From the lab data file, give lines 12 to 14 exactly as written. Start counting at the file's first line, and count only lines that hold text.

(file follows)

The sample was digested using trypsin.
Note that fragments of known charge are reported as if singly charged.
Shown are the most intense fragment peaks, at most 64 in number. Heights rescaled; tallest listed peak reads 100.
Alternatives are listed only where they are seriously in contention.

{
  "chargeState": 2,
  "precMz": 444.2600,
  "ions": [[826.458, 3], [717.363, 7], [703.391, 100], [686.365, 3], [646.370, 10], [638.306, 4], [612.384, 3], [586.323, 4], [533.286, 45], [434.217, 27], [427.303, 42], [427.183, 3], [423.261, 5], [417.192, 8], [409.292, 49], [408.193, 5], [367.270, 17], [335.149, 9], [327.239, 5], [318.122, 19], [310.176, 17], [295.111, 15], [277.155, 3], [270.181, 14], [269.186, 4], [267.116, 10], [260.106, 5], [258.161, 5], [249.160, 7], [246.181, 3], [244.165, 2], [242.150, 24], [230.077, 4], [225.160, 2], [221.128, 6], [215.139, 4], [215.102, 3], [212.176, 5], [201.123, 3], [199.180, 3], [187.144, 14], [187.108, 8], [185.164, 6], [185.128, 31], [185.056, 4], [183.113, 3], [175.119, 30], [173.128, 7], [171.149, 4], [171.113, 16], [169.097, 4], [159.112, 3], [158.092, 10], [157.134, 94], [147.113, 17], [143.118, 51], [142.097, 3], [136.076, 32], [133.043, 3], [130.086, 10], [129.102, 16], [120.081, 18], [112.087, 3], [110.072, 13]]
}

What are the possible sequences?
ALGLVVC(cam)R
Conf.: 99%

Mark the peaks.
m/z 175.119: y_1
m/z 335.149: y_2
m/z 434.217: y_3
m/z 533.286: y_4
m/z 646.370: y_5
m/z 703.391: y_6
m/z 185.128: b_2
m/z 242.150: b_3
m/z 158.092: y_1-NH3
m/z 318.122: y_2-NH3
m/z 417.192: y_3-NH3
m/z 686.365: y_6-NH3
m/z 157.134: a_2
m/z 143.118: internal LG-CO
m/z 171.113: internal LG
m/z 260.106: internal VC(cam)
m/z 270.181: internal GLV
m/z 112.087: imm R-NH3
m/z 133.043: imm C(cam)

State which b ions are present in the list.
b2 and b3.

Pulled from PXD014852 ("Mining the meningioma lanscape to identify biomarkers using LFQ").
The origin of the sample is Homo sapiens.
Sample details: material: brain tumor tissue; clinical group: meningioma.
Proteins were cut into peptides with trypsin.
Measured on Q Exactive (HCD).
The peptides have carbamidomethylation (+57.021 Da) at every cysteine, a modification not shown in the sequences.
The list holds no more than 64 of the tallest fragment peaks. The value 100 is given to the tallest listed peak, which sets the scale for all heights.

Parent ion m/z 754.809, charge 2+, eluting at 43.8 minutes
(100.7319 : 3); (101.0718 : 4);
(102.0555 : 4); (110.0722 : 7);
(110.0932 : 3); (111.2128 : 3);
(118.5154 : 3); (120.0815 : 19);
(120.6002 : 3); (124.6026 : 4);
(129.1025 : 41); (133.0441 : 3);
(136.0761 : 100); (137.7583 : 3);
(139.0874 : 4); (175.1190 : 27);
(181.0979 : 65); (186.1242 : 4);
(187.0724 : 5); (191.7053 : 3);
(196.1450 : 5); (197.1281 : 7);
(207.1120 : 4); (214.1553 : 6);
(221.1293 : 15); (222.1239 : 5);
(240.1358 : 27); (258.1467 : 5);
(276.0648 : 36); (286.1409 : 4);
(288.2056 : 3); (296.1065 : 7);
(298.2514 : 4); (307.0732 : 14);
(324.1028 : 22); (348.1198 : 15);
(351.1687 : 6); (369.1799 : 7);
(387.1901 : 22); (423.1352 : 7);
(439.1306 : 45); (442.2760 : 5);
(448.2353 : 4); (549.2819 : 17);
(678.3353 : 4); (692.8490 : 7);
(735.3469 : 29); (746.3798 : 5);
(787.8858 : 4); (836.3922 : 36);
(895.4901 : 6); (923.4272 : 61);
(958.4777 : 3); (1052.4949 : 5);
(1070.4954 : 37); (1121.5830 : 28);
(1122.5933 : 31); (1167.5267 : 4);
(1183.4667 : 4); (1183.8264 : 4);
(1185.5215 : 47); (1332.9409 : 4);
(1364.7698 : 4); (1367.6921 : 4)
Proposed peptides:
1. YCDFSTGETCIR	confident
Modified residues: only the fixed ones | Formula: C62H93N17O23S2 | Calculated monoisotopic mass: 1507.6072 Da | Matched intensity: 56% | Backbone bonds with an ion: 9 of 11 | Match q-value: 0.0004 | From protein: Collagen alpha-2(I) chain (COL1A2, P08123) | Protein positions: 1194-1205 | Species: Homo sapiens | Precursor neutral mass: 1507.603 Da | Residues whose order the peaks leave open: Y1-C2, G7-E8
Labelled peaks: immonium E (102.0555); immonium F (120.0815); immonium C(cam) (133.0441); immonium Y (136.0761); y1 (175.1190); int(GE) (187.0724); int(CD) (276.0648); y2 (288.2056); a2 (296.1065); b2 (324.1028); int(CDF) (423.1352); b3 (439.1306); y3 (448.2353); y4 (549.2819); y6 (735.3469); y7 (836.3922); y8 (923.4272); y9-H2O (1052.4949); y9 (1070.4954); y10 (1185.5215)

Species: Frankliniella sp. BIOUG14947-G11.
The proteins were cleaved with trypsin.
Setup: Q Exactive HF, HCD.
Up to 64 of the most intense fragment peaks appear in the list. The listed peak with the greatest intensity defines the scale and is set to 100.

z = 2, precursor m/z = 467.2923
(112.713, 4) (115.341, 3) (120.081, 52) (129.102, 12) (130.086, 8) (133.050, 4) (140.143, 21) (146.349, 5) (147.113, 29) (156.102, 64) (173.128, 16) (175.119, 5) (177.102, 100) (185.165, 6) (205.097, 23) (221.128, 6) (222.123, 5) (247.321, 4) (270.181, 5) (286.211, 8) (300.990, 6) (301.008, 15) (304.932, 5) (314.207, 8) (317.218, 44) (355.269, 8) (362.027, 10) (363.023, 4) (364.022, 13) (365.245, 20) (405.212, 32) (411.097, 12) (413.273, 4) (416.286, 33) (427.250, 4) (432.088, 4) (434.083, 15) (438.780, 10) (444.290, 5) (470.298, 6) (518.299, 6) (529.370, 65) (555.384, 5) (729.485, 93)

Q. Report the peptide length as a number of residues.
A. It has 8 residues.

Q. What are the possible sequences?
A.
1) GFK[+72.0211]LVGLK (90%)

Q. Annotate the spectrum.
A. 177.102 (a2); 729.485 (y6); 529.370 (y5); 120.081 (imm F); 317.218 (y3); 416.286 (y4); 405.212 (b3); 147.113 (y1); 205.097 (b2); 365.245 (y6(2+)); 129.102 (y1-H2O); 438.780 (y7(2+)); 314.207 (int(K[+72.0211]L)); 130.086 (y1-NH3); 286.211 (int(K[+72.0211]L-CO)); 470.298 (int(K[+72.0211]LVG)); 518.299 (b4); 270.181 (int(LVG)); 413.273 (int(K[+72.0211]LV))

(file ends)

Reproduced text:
Conf.: 99%

Mark the peaks.
m/z 175.119: y_1